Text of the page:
The following is from an early morning January 6, 2021 article from Bloomberg, published in the Washington Post, describing the legal backdrop for, and the history of, the parliamentary machinations planned by Trump supporters in Congress:
3. What happens then?
If at least one representative and one senator object to a state’s result, the joint session immediately recesses before the next state is called. The House and Senate meet separately to debate the objection for up to two hours before voting on whether to count or discard the electoral votes in question. Only if the objection is approved by both houses would votes be excluded. With a Democratic majority in the House, and several Republican senators on record opposing Trump’s attempts to overturn Biden’s win, any objection would be highly unlikely to succeed in getting electoral votes thrown out. But if separate two-hour debates are required for multiple states, the process could become a drawn-out, acrimonious affair.
5. Have objections been raised before?
Actually, objections aren’t rare during this process, but usually they are disposed of quickly and easily. After the 2016 election won by Trump, for instance, several Democratic representatives attempted to challenge electoral votes, but no senator joined them. In 2005, following the contest between George W. Bush and John Kerry, some Democrats were unhappy about voting issues that had come up in Ohio. In that instance, both Ohio Representative Stephanie Tubbs Jones and California Senator Barbara Boxer objected to Ohio’s results, triggering consideration by both chambers. After about an hour of debate among senators — and lengthier debate among representatives — the challenge was rejected by votes of 267-31 by the House and 74-1 by the Senate.
6. Has Congress ever rejected votes?
In 1873, Congress decided not to count votes from Arkansas and Louisiana in the re-election of President Ulysses S. Grant, though Grant would have been the victor either way, according to the Congressional Research Service. Four years later, in 1877, a joint session of Congress confronting competing slates of electors opted to create a bipartisan electoral commission to resolve the highly disputed election between Democrat Samuel Tilden and Republican Rutherford B. Hayes, who ended up winning by a single electoral vote. In hopes of avoiding such a situation in the future, Congress passed the Electoral College Act of 1887, which formed the basis for the current law. There have been no cases to date in which the process has changed the outcome of an election, according to the Congressional Research Service.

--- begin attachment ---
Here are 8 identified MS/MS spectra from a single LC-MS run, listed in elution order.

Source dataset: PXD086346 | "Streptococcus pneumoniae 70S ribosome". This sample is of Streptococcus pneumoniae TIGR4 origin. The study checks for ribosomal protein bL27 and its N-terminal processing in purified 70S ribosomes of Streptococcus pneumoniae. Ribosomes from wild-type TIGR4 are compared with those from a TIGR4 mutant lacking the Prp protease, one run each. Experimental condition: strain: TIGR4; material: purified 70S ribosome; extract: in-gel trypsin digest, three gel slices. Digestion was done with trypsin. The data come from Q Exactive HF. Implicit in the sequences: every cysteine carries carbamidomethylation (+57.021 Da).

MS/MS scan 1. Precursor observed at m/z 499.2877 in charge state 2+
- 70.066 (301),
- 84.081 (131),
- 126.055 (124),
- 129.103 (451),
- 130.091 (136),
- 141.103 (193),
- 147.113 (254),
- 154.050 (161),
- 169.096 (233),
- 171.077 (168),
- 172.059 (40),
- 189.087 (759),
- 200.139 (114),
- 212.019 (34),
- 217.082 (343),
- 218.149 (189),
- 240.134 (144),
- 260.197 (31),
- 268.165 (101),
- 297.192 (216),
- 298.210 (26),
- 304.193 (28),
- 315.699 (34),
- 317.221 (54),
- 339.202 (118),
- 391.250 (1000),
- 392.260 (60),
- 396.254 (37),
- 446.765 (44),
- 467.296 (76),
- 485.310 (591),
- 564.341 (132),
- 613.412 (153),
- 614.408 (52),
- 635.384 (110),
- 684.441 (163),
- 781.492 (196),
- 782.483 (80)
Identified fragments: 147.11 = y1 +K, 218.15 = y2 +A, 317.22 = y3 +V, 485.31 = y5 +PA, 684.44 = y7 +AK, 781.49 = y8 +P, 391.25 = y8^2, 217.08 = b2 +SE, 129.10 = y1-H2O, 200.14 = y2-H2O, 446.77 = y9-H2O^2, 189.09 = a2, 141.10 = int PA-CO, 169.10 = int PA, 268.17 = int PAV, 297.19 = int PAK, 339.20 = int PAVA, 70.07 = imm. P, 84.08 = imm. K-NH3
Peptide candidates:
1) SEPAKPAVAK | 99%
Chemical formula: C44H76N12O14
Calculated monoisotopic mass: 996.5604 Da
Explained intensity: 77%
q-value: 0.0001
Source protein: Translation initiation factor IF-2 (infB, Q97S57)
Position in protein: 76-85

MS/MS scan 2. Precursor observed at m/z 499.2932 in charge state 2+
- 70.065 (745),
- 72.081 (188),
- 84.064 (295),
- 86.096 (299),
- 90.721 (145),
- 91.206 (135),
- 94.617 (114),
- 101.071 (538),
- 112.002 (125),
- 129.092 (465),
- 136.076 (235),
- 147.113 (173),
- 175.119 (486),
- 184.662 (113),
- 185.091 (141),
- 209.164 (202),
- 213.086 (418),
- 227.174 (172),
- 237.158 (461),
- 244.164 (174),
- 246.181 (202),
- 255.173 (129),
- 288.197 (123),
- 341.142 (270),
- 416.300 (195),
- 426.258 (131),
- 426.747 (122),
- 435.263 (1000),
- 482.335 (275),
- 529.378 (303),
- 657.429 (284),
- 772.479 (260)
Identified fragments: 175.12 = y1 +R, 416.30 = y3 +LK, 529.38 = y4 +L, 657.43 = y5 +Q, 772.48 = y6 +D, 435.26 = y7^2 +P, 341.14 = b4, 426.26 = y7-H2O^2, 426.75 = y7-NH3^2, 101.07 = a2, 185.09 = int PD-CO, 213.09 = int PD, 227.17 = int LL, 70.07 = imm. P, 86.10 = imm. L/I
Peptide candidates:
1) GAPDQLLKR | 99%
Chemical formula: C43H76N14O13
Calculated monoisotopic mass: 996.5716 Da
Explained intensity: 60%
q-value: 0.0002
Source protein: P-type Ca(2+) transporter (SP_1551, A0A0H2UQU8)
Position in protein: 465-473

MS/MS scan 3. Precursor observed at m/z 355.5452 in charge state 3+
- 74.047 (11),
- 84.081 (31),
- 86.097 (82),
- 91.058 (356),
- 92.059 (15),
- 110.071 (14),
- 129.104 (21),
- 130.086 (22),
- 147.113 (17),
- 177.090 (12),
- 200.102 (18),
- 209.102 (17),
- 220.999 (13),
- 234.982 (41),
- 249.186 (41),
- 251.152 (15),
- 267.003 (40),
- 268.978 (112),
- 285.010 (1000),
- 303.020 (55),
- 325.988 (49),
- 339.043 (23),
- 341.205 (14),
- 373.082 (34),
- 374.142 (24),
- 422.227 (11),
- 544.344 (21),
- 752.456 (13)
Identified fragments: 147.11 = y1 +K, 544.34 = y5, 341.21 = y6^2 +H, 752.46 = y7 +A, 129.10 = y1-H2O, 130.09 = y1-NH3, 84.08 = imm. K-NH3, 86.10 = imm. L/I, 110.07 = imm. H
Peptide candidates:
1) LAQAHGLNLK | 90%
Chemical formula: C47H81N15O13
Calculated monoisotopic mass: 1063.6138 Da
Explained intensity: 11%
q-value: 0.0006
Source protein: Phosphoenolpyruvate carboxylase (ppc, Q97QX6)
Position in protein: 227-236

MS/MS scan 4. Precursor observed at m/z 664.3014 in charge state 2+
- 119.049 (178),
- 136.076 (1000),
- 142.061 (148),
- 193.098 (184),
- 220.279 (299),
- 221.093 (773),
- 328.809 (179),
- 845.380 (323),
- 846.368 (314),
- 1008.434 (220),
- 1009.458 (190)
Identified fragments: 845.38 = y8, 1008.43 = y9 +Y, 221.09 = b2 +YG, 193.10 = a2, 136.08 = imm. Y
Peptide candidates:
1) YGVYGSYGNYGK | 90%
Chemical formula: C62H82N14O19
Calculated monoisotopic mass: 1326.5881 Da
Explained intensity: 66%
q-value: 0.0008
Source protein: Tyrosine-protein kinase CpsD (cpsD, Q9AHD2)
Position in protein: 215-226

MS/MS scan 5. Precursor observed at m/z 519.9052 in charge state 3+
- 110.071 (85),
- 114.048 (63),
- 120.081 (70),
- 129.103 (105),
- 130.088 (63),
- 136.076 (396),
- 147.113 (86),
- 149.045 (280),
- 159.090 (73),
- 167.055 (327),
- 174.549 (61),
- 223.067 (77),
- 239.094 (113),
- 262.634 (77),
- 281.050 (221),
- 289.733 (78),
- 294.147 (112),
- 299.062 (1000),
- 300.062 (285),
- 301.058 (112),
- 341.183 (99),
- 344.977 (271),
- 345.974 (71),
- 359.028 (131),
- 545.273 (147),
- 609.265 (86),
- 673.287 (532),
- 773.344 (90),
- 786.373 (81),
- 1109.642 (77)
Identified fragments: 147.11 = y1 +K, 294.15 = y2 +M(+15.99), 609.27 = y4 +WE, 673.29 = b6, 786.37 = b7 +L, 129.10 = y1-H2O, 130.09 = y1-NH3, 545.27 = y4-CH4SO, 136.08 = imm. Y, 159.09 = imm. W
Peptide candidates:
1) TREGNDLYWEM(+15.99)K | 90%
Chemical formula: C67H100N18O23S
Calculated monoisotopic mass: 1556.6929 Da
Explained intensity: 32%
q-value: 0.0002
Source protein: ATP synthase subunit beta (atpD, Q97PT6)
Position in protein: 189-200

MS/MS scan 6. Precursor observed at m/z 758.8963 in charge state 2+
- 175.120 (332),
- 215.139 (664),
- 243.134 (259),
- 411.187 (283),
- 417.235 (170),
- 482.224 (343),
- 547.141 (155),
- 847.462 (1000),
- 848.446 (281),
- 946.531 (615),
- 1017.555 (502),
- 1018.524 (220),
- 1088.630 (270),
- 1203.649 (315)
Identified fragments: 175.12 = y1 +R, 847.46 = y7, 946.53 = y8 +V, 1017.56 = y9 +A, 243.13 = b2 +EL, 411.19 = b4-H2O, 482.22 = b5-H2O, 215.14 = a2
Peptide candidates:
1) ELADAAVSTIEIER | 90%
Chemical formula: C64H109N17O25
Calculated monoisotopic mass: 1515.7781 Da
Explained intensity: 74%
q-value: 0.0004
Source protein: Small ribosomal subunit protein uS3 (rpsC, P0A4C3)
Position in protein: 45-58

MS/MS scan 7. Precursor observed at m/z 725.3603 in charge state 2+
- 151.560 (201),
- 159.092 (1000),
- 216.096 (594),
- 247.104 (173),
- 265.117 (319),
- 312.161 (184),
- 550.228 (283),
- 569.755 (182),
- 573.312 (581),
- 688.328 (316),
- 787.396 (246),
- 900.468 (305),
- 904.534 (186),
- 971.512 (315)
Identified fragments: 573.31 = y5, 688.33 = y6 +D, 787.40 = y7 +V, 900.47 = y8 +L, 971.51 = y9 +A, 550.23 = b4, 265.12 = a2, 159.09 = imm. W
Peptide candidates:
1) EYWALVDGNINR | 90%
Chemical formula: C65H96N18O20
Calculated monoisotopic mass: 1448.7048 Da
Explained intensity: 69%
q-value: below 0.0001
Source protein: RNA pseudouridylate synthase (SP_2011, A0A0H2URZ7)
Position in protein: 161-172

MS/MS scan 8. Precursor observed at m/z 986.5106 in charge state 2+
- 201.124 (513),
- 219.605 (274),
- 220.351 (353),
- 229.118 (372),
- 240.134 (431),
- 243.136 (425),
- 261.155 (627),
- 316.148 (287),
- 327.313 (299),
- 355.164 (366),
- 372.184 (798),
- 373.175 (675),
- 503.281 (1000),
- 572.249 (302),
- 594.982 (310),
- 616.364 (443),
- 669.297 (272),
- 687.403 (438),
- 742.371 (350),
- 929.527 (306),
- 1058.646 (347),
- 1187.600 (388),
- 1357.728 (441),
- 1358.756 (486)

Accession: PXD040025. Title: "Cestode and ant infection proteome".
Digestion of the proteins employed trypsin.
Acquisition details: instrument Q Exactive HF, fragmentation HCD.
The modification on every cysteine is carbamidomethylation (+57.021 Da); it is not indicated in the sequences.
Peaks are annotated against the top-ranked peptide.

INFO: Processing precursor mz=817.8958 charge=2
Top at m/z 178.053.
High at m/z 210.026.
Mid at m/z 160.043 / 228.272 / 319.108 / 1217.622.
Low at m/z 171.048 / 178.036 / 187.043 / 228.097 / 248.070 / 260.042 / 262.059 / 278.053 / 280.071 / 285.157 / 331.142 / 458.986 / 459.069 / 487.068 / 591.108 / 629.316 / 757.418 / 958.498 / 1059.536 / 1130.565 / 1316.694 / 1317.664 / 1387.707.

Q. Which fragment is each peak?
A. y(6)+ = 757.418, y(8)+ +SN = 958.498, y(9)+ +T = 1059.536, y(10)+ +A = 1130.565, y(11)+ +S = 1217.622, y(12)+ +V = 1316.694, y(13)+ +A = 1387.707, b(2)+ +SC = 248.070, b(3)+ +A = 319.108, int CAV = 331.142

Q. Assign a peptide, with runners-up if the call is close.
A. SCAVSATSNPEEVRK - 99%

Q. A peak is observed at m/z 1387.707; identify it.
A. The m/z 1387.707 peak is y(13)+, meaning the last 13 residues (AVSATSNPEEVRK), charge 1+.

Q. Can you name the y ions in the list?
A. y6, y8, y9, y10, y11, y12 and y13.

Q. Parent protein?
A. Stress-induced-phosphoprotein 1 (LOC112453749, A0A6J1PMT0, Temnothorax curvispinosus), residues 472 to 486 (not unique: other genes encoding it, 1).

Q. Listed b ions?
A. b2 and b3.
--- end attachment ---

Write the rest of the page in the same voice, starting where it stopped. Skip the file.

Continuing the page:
For more articles like this, please visit us at bloomberg.com
©2021 Bloomberg L.P.source
On the other hand, if thousands in that massive MAGA crowd hadn’t been so timid that day — and had followed the bold, riled up, normal tourist crowd that beat the Capitol police, smashed windows, broke down doors and invaded the Capitol — Mike Pence likely wouldn’t be around today to boldly tell a crowd of Republicans in New Hampshire:
“As I said that day, Jan. 6 was a dark day in history of the United States Capitol. But thanks to the swift action of the Capitol Police and federal law enforcement, violence was quelled. The Capitol was secured,” Pence said.
“And that same day, we reconvened the Congress and did our duty under the Constitution and the laws of the United States,” Pence continued. “You know, President Trump and I have spoken many times since we left office. And I don’t know if we’ll ever see eye to eye on that day.”
Then, because Pence is what he is, and has always been, he added:
“I will not allow Democrats or their allies in the media to use one tragic day to discredit the aspirations of millions of Americans. Or allow Democrats or their allies in the media to distract our attention from a new administration intent on dividing our country to advance their radical agenda,” Pence said. “My fellow Republicans, for our country, for our future, for our children and our grandchildren, we must move forward, united.”
“I don’t know if we’ll ever see eye to eye on that day.”
Or, as one internet wag put it right after Pence’s brave words were spoken:
Which is kind of a low blow. It’s not as if Trump was watching the riot live on TV, and tweeted anything like this moments after his MAGA crowd of normal tourists, who’d erected a working gallows outside (as normal tourists so often do) breached Capitol security and roamed the halls chanting “Hang Mike Pence!”
Indeed we do, boss.